Two: The Team is Eclipsing the Solo Leader. I am a church planter and my greatest desire is to have 1-2 other spiritually mature couples to move to Vancouver and co-lead with me and my wife. While The Village Church is not the first to function with three lead pastors, they are the church which has the most viable track record and visible presence. These other lead pastors would help oversee and champion mobilization and spiritual formation. These pastors would help expand the good already in the community. These other pastors would help free me up for what I do well, and I, in turn, will enable them to lead out of their strengths. “The leader who can do everything well is being eclipsed by the team that can do everything well.” To reach, teach, equip and send a diverse group of people will require a diverse and well-rounded team.

Three: Thom Ranier notes, “The e-book has not proved to be nearly as popular as we thought it would be. Many blog writers are reporting declines in readership. But audio books are rising in popularity. Listeners are moving to podcasts so they can learn while they jog, drive, and exercise. Outside of preaching podcasts, churches have many other opportunities to reach and disciple people through audio ministries.” The Village Church does this through their ‘Knowing Faith’ podcast which takes complex theological issues and makes them accessible in order to equip the everyday Christian.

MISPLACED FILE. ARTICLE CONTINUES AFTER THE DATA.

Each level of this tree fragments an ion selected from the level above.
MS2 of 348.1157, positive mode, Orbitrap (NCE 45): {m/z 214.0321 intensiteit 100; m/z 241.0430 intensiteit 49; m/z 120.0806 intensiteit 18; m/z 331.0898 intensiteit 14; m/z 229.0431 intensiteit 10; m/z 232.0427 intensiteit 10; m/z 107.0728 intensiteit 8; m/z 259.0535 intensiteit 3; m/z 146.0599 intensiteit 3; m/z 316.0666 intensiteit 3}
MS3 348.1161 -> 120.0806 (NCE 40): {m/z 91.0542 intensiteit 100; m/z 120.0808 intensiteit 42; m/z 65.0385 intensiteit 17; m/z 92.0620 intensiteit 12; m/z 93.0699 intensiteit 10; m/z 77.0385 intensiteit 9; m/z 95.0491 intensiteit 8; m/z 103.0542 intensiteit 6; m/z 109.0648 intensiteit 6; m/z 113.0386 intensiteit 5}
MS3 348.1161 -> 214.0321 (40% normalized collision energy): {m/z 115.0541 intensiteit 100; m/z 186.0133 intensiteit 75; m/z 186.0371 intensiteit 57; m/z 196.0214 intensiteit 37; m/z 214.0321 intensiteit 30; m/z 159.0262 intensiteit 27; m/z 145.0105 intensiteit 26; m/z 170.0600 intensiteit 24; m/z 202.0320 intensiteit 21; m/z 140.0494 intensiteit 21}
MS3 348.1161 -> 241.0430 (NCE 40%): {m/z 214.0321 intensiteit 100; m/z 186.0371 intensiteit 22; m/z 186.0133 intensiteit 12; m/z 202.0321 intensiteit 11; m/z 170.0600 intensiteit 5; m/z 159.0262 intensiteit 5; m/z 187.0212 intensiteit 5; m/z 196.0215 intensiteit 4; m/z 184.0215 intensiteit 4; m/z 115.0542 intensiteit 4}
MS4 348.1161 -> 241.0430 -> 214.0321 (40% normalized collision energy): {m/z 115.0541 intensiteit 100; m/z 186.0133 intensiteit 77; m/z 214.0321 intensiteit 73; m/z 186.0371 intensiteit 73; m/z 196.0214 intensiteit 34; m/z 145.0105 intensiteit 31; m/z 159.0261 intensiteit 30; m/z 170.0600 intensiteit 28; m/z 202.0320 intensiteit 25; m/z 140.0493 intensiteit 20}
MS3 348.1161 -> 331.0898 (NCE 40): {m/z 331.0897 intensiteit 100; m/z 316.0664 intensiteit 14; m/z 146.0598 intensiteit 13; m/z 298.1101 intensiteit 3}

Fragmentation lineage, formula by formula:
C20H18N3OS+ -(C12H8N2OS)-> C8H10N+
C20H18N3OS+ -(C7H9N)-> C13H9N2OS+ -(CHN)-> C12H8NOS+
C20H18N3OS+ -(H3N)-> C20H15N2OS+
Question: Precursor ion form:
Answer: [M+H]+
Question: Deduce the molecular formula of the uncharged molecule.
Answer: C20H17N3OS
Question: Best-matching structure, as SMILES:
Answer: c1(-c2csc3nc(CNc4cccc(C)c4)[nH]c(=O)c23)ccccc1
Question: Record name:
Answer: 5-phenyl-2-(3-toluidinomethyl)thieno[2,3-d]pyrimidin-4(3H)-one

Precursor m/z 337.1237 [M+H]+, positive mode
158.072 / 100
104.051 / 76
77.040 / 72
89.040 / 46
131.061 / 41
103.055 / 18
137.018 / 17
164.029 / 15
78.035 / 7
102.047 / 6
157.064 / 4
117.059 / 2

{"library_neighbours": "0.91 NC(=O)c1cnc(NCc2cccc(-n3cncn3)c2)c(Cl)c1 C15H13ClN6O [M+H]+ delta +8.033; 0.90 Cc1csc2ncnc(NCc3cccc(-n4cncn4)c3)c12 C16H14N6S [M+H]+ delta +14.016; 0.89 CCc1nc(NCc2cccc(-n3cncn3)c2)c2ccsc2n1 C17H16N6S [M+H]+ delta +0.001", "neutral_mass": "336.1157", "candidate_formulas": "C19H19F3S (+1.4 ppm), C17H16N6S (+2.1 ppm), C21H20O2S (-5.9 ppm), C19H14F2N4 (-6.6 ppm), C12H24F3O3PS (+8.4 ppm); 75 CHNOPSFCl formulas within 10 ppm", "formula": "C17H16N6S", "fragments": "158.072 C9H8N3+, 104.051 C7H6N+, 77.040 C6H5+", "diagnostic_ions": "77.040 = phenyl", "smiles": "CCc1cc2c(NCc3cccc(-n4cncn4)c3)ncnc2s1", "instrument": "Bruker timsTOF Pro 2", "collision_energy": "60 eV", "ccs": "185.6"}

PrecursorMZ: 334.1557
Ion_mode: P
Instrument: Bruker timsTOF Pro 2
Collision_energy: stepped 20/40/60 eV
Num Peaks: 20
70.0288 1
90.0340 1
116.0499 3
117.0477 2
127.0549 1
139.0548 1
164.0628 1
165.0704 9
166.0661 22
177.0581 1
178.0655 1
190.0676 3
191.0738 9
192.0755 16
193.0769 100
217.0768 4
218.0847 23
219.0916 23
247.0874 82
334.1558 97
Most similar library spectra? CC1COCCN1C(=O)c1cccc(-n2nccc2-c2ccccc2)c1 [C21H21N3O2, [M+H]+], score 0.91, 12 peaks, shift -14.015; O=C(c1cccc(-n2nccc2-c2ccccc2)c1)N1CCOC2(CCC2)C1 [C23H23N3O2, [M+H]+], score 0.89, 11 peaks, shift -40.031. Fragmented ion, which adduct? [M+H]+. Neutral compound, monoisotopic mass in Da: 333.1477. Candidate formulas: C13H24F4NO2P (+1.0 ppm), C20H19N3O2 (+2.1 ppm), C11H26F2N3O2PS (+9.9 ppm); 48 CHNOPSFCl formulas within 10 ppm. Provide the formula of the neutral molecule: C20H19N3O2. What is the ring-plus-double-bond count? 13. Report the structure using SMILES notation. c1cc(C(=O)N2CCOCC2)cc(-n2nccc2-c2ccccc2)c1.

In Vancouver, people are increasingly working odd hours and 50 hour-plus weeks via two jobs. Therefore, having a small group on Tuesday evenings is ceasing to be an option (think point #1). Spiritual formation will occur as they walk to work, ride their bike, or on the MAX (public transit). As Lawless notes, while this will increase, the subsequent results will be less evangelism. The life-on-life portion of discipleship is so crucial, evangelism must be modeled so that discipleship leads to evangelism. I have stated before how both are the wings of a disciple-making airplane.
download